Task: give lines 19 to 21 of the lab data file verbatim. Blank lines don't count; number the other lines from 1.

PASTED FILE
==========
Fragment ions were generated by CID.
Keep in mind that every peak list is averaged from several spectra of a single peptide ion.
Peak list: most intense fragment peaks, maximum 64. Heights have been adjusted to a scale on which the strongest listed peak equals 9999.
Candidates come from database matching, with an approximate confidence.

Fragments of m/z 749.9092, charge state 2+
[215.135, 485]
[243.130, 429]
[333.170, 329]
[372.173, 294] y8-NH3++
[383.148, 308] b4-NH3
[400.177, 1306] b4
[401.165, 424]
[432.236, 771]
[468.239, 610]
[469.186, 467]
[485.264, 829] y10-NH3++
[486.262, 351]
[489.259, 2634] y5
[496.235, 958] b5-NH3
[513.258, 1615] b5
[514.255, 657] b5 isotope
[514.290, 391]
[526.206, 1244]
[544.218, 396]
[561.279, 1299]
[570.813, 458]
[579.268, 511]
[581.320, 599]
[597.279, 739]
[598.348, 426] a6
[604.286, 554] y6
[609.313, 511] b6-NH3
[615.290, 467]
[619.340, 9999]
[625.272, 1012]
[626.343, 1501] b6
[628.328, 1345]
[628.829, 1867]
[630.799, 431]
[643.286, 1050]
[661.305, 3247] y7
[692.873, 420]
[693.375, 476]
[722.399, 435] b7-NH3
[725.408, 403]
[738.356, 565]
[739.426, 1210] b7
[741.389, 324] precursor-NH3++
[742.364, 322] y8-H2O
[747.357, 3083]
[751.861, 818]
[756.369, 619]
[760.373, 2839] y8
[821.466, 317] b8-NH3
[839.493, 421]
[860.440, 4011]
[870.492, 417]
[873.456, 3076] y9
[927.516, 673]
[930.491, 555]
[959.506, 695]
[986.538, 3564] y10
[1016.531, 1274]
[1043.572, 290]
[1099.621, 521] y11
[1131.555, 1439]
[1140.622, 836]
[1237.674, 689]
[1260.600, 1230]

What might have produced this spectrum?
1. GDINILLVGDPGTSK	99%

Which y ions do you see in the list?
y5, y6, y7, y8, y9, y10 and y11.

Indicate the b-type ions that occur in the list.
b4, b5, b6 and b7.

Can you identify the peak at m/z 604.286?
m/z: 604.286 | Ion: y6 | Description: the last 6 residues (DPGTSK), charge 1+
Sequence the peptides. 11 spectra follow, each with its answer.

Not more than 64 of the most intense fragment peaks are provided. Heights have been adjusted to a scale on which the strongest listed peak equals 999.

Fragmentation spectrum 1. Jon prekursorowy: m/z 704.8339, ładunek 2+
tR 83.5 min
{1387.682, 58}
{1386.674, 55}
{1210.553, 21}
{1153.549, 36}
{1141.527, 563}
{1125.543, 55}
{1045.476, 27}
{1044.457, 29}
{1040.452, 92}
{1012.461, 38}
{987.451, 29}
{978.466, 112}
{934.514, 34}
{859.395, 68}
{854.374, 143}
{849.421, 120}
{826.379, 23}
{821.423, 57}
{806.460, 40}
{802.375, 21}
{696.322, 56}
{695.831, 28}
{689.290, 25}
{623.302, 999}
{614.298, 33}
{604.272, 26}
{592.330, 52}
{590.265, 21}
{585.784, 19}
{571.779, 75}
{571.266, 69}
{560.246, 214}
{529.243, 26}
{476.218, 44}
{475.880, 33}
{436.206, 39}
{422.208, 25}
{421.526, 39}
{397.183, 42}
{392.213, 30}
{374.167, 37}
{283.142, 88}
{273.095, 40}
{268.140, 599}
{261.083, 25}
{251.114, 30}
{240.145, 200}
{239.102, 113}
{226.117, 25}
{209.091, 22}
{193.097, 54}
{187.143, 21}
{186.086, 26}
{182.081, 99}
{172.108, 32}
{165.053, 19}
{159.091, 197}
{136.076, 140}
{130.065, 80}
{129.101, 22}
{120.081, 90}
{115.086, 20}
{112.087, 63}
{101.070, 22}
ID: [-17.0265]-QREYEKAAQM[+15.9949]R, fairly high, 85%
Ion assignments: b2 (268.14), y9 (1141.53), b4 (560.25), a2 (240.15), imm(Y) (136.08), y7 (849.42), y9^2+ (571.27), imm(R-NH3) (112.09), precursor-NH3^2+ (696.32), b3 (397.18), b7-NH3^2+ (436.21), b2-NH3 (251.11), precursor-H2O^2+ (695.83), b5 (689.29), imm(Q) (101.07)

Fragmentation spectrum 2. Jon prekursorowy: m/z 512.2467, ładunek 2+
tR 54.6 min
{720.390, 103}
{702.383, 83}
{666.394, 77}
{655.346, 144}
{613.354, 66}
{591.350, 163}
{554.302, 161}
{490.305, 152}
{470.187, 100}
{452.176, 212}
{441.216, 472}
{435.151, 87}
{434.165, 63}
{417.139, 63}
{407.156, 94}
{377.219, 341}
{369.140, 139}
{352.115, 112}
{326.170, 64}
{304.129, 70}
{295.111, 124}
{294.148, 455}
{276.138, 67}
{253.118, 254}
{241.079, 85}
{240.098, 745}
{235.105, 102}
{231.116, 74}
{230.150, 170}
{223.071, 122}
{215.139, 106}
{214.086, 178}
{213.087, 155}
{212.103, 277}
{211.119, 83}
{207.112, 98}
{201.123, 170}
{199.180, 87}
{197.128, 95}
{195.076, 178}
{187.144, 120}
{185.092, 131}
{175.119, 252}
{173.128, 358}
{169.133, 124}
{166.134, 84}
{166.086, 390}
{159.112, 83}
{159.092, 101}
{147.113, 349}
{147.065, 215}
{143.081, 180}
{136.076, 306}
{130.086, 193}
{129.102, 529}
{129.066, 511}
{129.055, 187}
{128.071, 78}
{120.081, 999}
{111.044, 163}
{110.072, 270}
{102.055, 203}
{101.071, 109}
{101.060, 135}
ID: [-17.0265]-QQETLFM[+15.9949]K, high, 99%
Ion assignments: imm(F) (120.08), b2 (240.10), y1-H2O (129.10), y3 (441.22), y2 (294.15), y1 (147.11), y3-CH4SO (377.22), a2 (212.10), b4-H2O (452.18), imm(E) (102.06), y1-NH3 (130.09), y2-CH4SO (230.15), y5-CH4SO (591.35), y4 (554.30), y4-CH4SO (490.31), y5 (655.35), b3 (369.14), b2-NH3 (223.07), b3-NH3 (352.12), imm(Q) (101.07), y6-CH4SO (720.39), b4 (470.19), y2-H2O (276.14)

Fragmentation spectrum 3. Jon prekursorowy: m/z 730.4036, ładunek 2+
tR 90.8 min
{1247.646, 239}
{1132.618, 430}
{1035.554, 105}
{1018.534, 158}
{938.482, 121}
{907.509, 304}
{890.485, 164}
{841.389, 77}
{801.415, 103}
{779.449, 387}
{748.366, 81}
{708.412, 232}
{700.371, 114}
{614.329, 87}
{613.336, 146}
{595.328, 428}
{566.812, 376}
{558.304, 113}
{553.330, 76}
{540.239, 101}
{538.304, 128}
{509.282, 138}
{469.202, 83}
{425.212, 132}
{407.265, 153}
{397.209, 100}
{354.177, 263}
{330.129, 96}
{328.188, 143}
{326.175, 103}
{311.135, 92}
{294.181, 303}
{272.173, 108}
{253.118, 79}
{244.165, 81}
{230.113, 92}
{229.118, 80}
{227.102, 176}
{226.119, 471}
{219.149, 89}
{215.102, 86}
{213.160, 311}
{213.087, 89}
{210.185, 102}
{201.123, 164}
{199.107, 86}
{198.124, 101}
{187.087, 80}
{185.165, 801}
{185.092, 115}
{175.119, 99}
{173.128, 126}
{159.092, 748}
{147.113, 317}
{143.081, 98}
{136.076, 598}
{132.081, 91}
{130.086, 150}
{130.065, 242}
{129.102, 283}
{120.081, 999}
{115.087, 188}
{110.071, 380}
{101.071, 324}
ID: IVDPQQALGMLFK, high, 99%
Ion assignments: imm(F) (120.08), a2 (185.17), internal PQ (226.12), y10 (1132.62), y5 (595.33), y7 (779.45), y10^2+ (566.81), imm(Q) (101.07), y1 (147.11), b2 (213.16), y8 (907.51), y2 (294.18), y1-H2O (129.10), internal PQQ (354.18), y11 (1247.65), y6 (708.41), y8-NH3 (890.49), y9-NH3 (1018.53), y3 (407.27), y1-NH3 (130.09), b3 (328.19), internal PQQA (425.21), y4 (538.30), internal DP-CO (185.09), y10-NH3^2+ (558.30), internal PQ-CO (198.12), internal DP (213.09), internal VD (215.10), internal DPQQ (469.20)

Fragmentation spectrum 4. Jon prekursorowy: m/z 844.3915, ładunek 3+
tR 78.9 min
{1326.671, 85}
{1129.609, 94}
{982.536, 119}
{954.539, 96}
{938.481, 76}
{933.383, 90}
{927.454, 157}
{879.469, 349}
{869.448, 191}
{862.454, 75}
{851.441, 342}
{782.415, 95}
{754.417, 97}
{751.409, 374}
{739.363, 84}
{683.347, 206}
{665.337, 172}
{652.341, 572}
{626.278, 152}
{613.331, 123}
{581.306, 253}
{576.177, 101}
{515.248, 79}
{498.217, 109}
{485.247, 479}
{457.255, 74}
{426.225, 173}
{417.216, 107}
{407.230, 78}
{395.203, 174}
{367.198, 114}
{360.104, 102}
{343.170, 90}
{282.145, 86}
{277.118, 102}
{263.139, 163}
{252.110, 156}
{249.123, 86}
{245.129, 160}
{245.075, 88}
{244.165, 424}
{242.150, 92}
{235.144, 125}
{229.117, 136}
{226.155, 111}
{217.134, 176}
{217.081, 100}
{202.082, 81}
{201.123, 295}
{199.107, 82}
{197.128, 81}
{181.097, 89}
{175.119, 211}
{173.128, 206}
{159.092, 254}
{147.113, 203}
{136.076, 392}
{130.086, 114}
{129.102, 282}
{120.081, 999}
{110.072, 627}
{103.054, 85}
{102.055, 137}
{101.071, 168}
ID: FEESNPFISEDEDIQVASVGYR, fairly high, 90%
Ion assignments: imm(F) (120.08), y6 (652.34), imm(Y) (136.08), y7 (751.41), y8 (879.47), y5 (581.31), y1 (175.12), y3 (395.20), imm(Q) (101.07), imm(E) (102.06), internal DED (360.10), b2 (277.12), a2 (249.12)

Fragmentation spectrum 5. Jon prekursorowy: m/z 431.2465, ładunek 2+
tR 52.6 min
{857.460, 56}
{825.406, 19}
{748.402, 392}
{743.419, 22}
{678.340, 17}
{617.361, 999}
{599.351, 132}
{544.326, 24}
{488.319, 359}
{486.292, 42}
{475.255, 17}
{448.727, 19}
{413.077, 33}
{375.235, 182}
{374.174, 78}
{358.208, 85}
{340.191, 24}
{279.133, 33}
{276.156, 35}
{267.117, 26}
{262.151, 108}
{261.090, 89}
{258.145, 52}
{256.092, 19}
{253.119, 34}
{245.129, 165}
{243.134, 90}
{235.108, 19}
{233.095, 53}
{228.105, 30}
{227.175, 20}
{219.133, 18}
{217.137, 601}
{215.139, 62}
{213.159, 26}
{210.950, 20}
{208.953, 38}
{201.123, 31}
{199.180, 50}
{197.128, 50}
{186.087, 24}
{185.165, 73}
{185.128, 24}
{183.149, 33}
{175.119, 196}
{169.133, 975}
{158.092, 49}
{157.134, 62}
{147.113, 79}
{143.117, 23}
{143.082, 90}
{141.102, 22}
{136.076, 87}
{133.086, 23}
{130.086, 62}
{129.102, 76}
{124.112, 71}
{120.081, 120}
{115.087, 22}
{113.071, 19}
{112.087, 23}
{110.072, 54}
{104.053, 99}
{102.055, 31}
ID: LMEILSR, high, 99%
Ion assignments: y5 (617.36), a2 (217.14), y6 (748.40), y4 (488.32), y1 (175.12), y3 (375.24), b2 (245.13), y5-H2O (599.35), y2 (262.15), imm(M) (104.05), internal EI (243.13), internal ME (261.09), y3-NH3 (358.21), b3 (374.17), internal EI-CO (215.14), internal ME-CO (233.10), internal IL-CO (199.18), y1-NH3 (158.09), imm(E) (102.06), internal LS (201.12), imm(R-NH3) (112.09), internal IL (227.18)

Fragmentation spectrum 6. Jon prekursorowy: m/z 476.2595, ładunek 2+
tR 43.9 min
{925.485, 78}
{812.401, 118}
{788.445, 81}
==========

[496.235, 958] b5-NH3
[513.258, 1615] b5
[514.255, 657] b5 isotope